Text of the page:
It is COIN for Winklevoss Bitcoin ETF
Winklevoss’ COIN Closes in on Debut
The Winklevoss twins, Cameron and Tyler, have moved closer to making the Winklevoss Bitcoin ETF a reality. As reported earlier, their ETF will trade at Nasdaq, but now they have settled on a ticker. In a move that surprised many, the fund has settled on ‘COIN’ as its ticker symbol.
The Winklevoss Bitcoin ETF is seeking the approval of the U.S. Securities and Exchange Commission (SEC). The fund amended its S-1 filing with SEC, introducing the COIN ticker on July 1, one year after it begun the process of establishing the first ever over-the-counter Bitcoin ETF. While the ETF has stayed in the regulatory limbo longer than most people would expect, the brothers are moving closer to completing this exasperatingly long process. The fund will be probably available by the fall of 2014.
Amended S-1 Summary
The latest update is the fourth since Cameron and Tyler begun this process. The update has a few new changes about the exchange traded fund. They include:
- The fund will be listed at Nasdaq OMX, under the ticker COIN.
- Its structure will be analogous to that of SPDR Gold Trust ETF, (NYSE Arca: GLD).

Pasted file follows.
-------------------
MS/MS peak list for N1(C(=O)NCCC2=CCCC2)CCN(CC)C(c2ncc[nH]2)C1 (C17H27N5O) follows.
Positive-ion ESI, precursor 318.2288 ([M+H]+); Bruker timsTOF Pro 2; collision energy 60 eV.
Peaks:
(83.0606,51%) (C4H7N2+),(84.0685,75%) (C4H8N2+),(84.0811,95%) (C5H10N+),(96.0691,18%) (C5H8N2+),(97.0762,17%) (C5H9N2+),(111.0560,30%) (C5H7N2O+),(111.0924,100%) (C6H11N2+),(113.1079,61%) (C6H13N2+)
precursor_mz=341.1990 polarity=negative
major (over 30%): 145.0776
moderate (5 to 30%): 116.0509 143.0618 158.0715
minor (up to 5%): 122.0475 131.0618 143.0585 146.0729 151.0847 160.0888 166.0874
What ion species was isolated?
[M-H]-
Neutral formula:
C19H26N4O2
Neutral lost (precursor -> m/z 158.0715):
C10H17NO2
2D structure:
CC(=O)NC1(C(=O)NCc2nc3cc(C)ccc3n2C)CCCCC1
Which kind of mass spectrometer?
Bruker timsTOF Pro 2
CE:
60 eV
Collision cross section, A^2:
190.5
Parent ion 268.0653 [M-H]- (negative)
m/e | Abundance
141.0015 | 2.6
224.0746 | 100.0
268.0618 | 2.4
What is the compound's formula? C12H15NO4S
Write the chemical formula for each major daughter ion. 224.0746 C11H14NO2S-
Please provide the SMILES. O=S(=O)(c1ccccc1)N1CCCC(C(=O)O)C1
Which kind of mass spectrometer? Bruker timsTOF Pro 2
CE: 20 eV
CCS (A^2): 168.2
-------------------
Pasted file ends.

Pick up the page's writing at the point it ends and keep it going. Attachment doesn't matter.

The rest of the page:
- It will issue five shares of the fund for one bitcoin, rounding down to about $120 per share according to the current bitcoin price of over $600.
In addition to the minor tweaks in the ETF, the amended S-1 recaps on the latest legislative developments globally, including the Switzerland’s latest stand on virtual currency and the ban in Bolivia. It also talks of the 51% attack and warns of the problem of maintaining core developers.
As expected, the twins chose a ticker that gives the fund a currency theme. However, the critics would argue that COIN is more general and doesn’t specifically point at the digital currency theme.
SecondMarket on Counter-Attack
As we still wait for the arrival of the first ever ETF, SecondMarket, which owns Bitcoin Investment Trust (BIT) is on the verge of circumventing the tedious regulatory process by changing it its BIT into an open fund for all.
Since BIT approval as an ETF does not need to go through the prerequisites for launching, BIT ETF is likely to come probably around the same time with Winklevoss Bitcoin ETF. However, BIT will have to get the consent of OTC Markets and Financial Industry Regulatory Authority (FINRA).
Who would have thought that COIN was available all this time? In my earlier article on this story, I’d suggested that the Winklevoss Bitcoin ETF would not be able to use COIN as it was in use by a company. Yes, it was in use, but it became available in June 2013 when the company using it merged with another and chose to use another ticker.
The news the SecondMarket is also going for a bitcoin ETF (open for all investors) now guarantees the bitcoin community of an ETF. But that story aside, what do you think of the Winklevoss Bitcoin ETF’s ticker choice?